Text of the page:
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Cellular senescence or stemness: hypoxia flips the coin


Cellular senescence is a complex physiological state whose main feature is proliferative arrest. Cellular senescence can be considered the reverse of cell immortalization and continuous tumor growth. However, cellular senescence has many physiological functions beyond being a putative tumor suppressive trait. It remains unknown whether low levels of oxygen or hypoxia, which is a feature of every tissue in the organism, modulate cellular senescence, altering its capacity to suppress the limitation of proliferation. It has been observed that the lifespan of mammalian primary cells is increased under low oxygen conditions. Additionally, hypoxia promotes self-renewal and pluripotency maintenance in adult and embryonic stem cells (ESCs), induced pluripotent stem cells (iPSCs) and cancer stem cells (CSCs). In this study, we discuss the role of hypoxia facilitating senescence bypass during malignant transformation and acquisition of stemness properties, which all contribute to tumor development and cancer disease aggressiveness.


Cellular senescence is a complex physiological state of the cell, whose main features are proliferative arrest, changes in chromatin structure, specific epigenetic modifications, metabolic changes, high acid β-galactosidase activity, an increased secretion phenotype and organelle alterations. Senescence can be induced by intrinsic and extrinsic stimuli such as telomere shortening and DNA damage response, oncogenic signaling detection, oxidative stress, or anticancer therapies [1, 2]. Cellular senescence is necessary for the regulation of different physiological processes, such as tumor suppression, development of embryo structures, wound repair and cellular reprogramming in tissue repair [3,4,5]. Furthermore, cellular senescence correlates with tissue aging and is involved in the deleterious effects of the diseases associated with it [6].

Despite the physiological relevance of senescence, it is still unknown whether hypoxia, which is a feature of every tissue in the organism, modulates its initiation regulating its full normal development. Thus, it is unclear whether hypoxia works as a stress-inducing physiologically regulated senescence or is able to promote proliferation and immortalization prior to malignant transformation. It has been shown that hypoxia contributes to tumor malignancy [7]. Moreover, hypoxia supports pluripotency maintenance and self-renewal in embryonic stem cells (ESCs), adult stem cells, induced pluripotent stem cells (iPSCs) and cancer stem cells (CSCs) [8,9,10]. In this review, we bring together senescence and hypoxia and study their relationship with immortalization, acquisition of stemness and malignant properties.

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Main features of cellular senescence

Cell cycle arrest

The cell cycle is a process divided into four phases (G1, G2, S and M). Progression from one phase to the next depends mainly on the action of cyclins and cyclin-dependent kinases (CDKs). Ten different cyclins that form four different groups (A, B, D and E) are specifically synthesized and degraded during each phase of the cell cycle, regulating the activity of CDKs. In general, senescent cells present G1-DNA (2N) because of the expression of CDK inhibitors (CKIs) belonging to the INK4 and CIP/KIP families. These CKIs inhibit CDK2, CDK4 and CDK6, which control the progression from G1 to S, and CDK1 in G2/M. Furthermore, during G1 phase of the cycle, there is a checkpoint, known as the restriction point or R point that reunites all of the intrinsic and extrinsic signals to allow or prevent transition to S phase. When cellular senescence is induced, several factors regulate retinoblastoma protein (pRB) to block the G1/S transition. Among these factors, the high expression of CKIs is very important [11, 12].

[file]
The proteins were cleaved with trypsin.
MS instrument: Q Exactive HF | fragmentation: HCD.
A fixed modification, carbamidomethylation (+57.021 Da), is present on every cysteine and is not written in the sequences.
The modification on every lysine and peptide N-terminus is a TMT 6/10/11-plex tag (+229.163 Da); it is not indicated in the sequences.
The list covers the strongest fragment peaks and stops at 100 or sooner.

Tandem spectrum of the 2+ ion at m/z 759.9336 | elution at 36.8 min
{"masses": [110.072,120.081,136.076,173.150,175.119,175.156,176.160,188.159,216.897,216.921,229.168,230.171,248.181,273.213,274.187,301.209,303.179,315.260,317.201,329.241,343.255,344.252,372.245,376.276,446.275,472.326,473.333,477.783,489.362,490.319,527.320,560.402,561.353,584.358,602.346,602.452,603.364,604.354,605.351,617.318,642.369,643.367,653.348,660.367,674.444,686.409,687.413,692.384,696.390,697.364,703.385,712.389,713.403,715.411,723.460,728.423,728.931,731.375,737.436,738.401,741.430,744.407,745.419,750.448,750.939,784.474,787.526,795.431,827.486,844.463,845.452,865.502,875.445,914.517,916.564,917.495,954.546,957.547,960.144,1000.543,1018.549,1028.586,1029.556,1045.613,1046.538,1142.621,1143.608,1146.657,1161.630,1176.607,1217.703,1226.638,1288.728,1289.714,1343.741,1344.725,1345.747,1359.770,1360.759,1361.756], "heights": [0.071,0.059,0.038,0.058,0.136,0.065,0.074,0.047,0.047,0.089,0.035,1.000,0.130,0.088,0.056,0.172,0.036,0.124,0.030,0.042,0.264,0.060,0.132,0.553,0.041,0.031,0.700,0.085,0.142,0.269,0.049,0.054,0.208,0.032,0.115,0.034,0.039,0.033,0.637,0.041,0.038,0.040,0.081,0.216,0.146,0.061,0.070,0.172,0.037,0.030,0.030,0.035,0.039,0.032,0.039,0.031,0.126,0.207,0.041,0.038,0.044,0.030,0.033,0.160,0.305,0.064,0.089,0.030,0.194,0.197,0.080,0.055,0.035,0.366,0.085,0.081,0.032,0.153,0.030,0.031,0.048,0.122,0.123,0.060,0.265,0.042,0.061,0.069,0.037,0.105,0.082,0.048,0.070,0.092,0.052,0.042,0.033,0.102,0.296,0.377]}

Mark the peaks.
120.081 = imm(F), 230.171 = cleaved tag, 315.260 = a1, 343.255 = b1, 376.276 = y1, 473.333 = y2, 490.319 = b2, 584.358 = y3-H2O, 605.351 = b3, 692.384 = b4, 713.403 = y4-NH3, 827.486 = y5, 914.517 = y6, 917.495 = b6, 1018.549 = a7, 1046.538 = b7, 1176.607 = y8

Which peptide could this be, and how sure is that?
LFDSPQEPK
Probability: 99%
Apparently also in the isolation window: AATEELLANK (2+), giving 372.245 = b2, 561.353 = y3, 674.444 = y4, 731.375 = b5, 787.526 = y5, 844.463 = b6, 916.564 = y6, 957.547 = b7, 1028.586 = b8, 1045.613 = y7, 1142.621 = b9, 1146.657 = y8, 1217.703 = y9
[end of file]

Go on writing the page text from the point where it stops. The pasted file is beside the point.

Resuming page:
Classically, cell cycle stop associated with cellular senescence has been considered irreversible. However, some authors support the possibility of return to proliferation under specific genetic or transcriptomic conditions [13]. During replicative senescence, inactivation of p53 allows proliferation if p16INK4a expression is low [14]. The punctual loss of pRB proteins allows cell cycle progression in RAS-induced senescence. It has also been shown that the H3K9 demethylating proteins JMJD2C and LSD1 are able to promote proliferation after oncogene-induced senescence (OIS) [15].

Apoptosis resistance

Senescent cells are also characterized by survival signaling, which promotes resistance to apoptosis. Under normal conditions, severe DNA damage and other kinds of stress can promote the proapoptotic activity of p53 and the expression of its transcriptional targets, NOXA and BAX [16]. However, senescent cells show high activity of antiapoptotic molecules such as BCL-2, BCL-xL, BCL-w, PI3K and p21CIP1 [1, 2]. p21Cip1 is essential for survival signaling, as it has been shown that p21Cip1-deficient mice accumulate DNA damage and induce apoptosis [17]. Additionally, in vivo inhibition of BCL-W and BCL-XL can eliminate senescent cells in the lung and epidermis [18].

Chromatin changes

Accumulated DNA damage in senescent cells has consequences on chromatin structure. Thus, nuclear foci denominating DNA segments with chromatin alterations reinforcing senescence (DNA-SCARS) can be permanently found in senescent cells. Although these DNA-SCARSs contain active DNA repair proteins, such as CHK2 or p53, as well as other transitory DNA repair foci, there are no single strand DNAs, DNAs in synthesis or PML nuclear bodies, and they lack RAP and RAD5 proteins. These foci can promote the senescence-associated secretory phenotype (SASP) and stop the cell cycle. To do this, the foci need p53 and pRB [19]. In senescent cells, it is also possible to observe senescence-associated heterochromatin foci (SAHFs). These structures are located in the promoters of cell cycle genes regulated by E2F, silencing them in collaboration with pRB [20, 21]. SAHFs are generated by reorganization of epigenetic repressor modifications such as H3K9, HP1 or macroH2A without an H1 linker [22, 23]. Another chromatin alteration observed in senescence is satellite distensions associated with senescence (SADSs), which consist of decondensation of the constitutive heterochromatin formed by the pericentromeric satellite DNA. This alteration appears prior to SAHFs and differs from them in that it conserves epigenetic canonical marks and is independent of senescence-specific signaling pathways [24].